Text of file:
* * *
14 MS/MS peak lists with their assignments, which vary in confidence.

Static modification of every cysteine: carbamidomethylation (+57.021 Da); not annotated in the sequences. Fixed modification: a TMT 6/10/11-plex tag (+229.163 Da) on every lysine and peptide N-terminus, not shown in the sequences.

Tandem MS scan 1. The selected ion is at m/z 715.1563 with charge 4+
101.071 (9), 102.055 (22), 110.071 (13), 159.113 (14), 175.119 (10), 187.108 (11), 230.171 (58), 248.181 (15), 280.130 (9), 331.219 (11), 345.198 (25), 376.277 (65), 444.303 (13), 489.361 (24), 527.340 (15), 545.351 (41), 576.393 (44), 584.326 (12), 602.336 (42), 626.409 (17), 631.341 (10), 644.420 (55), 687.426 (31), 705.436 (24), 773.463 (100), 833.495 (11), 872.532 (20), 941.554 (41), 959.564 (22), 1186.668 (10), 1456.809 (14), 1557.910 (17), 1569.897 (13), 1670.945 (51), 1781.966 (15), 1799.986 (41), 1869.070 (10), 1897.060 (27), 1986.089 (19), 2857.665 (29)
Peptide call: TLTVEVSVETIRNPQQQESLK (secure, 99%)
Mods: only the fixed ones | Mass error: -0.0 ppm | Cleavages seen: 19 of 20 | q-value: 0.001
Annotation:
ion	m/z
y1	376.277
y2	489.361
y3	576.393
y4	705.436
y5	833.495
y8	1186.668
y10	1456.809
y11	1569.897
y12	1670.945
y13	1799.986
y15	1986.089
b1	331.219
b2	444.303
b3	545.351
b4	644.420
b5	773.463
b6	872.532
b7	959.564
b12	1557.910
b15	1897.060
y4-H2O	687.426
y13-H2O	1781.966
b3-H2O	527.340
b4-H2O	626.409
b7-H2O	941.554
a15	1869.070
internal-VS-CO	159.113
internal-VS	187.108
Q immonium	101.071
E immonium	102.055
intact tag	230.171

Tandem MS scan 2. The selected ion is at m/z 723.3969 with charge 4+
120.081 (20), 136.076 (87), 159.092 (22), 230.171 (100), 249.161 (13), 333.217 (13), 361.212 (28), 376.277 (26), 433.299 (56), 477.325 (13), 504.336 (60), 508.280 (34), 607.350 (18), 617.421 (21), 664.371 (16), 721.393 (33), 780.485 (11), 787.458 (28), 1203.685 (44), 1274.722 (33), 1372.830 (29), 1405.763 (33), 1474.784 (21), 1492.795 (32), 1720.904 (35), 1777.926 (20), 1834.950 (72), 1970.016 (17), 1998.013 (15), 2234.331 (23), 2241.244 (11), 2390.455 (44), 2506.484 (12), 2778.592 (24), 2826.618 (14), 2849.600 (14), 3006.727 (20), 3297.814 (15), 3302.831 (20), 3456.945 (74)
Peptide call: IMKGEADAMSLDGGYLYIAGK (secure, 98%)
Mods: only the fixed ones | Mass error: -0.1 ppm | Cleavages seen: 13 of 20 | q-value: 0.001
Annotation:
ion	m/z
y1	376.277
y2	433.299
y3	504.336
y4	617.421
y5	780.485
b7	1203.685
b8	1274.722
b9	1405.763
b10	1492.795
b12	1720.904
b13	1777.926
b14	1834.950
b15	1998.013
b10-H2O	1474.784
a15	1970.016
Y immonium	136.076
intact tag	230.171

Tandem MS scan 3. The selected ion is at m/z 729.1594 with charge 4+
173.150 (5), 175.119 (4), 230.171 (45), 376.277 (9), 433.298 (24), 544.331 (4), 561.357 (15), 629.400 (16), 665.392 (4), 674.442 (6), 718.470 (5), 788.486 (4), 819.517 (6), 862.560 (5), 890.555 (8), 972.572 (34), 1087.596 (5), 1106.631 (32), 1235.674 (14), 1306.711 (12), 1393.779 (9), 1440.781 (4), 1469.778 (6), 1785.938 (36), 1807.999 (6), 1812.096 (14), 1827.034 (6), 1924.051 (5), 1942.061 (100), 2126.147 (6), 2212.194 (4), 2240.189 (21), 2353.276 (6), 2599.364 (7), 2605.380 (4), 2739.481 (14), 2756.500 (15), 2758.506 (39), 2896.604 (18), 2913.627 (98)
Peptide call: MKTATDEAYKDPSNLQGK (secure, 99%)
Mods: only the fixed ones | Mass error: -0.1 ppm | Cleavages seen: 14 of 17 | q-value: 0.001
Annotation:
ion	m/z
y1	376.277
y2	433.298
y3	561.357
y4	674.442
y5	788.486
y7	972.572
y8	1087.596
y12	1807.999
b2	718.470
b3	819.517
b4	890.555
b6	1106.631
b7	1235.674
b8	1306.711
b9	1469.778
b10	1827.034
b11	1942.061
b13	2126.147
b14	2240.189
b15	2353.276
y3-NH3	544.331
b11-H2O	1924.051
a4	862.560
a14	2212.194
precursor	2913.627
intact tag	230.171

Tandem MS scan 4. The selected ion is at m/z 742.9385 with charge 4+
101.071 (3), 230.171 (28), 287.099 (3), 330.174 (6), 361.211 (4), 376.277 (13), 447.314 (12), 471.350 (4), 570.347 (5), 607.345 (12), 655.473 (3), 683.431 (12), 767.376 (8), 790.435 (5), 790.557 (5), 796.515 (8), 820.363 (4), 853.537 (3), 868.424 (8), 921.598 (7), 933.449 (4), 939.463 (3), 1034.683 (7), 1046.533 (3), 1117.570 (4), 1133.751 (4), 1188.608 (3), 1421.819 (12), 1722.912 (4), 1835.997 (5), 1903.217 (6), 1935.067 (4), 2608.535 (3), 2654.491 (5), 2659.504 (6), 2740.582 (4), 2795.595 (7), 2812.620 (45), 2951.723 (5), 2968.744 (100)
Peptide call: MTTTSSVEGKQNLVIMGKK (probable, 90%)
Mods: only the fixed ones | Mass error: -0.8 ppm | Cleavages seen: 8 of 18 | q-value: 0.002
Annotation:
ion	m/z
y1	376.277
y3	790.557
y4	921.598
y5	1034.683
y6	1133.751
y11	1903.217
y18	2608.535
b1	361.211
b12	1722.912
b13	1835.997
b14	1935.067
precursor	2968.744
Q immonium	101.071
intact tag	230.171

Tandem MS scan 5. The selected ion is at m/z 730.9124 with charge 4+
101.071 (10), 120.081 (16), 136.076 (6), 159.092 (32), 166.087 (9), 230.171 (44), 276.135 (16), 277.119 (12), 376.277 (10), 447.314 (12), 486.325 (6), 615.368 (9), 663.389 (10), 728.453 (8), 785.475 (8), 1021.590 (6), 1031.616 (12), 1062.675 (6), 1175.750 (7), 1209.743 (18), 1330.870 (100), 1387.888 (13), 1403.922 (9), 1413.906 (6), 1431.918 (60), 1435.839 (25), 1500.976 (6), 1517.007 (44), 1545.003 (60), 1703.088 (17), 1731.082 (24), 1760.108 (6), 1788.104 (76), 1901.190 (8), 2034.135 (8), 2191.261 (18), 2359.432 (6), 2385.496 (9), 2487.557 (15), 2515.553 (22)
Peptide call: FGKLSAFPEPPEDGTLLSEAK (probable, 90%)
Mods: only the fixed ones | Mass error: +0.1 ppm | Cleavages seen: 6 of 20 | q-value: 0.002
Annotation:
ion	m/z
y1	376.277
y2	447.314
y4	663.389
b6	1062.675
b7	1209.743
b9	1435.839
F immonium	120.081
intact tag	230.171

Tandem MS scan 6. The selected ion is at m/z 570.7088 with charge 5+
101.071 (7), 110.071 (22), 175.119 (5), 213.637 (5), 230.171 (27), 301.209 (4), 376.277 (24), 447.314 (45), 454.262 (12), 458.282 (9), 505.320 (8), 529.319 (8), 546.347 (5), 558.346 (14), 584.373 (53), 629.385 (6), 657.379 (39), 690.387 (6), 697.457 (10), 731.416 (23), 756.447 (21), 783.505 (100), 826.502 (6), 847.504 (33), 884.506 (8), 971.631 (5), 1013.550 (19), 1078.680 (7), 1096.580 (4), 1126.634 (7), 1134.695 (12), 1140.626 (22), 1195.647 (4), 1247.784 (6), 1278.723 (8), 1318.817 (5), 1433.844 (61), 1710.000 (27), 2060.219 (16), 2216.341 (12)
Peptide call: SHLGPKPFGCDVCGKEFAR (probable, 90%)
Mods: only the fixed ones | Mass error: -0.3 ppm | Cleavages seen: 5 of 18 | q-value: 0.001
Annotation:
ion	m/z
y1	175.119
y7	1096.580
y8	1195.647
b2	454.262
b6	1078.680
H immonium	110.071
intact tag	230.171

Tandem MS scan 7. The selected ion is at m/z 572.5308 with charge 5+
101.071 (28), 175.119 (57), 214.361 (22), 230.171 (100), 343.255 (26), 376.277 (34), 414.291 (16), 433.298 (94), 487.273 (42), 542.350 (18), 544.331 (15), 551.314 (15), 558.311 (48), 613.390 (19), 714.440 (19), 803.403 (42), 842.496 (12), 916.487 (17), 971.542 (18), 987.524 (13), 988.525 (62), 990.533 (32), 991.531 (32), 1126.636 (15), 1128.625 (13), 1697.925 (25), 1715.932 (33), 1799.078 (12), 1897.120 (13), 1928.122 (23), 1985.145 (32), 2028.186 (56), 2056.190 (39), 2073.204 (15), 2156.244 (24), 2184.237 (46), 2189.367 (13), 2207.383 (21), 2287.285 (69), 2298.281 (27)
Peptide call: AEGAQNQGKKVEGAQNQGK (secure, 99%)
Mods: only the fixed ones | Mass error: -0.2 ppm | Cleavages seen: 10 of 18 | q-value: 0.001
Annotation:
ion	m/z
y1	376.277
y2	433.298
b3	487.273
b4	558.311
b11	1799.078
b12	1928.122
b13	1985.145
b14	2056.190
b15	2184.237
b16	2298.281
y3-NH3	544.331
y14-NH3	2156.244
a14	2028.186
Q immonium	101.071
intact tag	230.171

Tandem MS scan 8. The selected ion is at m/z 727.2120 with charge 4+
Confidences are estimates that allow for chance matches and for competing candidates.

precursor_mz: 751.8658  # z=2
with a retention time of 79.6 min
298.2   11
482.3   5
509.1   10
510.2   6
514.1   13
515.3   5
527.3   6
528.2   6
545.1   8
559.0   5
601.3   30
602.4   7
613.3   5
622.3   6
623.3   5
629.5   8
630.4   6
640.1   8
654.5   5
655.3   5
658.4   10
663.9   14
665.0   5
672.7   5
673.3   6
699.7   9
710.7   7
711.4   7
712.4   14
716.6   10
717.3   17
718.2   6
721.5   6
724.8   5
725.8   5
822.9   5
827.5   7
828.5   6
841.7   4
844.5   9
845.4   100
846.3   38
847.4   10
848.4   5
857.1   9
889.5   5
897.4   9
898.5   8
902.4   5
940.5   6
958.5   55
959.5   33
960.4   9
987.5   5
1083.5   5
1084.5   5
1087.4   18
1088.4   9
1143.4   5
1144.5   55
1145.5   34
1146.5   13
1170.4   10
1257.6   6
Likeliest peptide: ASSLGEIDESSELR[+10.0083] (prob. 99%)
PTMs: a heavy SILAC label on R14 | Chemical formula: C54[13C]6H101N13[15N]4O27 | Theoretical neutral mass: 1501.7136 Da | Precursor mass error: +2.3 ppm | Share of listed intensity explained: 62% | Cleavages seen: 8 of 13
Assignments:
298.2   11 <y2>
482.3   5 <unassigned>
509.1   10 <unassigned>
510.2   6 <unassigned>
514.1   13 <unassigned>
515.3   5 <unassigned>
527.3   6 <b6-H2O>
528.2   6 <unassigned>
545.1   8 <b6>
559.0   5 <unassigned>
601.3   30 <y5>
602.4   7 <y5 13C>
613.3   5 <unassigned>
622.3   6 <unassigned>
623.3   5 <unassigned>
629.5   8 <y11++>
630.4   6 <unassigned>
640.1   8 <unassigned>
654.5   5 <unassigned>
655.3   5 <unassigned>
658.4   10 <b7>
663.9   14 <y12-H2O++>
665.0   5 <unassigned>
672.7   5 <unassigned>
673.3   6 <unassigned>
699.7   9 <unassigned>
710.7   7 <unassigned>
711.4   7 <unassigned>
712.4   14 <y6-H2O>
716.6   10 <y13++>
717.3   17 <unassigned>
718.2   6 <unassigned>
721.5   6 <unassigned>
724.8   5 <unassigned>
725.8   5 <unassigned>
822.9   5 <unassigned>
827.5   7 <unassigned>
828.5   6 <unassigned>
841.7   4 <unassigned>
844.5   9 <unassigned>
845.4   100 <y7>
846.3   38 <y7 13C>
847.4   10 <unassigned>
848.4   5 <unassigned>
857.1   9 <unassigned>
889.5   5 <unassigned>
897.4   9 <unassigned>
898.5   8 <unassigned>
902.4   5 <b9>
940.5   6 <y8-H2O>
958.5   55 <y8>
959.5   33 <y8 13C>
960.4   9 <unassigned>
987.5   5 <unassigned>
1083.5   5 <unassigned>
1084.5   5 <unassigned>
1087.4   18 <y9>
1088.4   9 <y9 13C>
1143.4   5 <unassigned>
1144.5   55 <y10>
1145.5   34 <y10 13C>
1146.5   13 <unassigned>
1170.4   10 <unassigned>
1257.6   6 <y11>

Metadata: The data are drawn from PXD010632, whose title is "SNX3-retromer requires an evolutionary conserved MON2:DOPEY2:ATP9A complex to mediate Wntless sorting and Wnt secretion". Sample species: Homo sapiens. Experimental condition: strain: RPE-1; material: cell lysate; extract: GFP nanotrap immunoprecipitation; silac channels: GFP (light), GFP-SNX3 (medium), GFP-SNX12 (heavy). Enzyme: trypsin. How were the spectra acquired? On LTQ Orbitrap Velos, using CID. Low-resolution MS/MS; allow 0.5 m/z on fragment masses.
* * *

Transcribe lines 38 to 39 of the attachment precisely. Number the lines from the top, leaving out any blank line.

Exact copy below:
E immonium	102.055
intact tag	230.171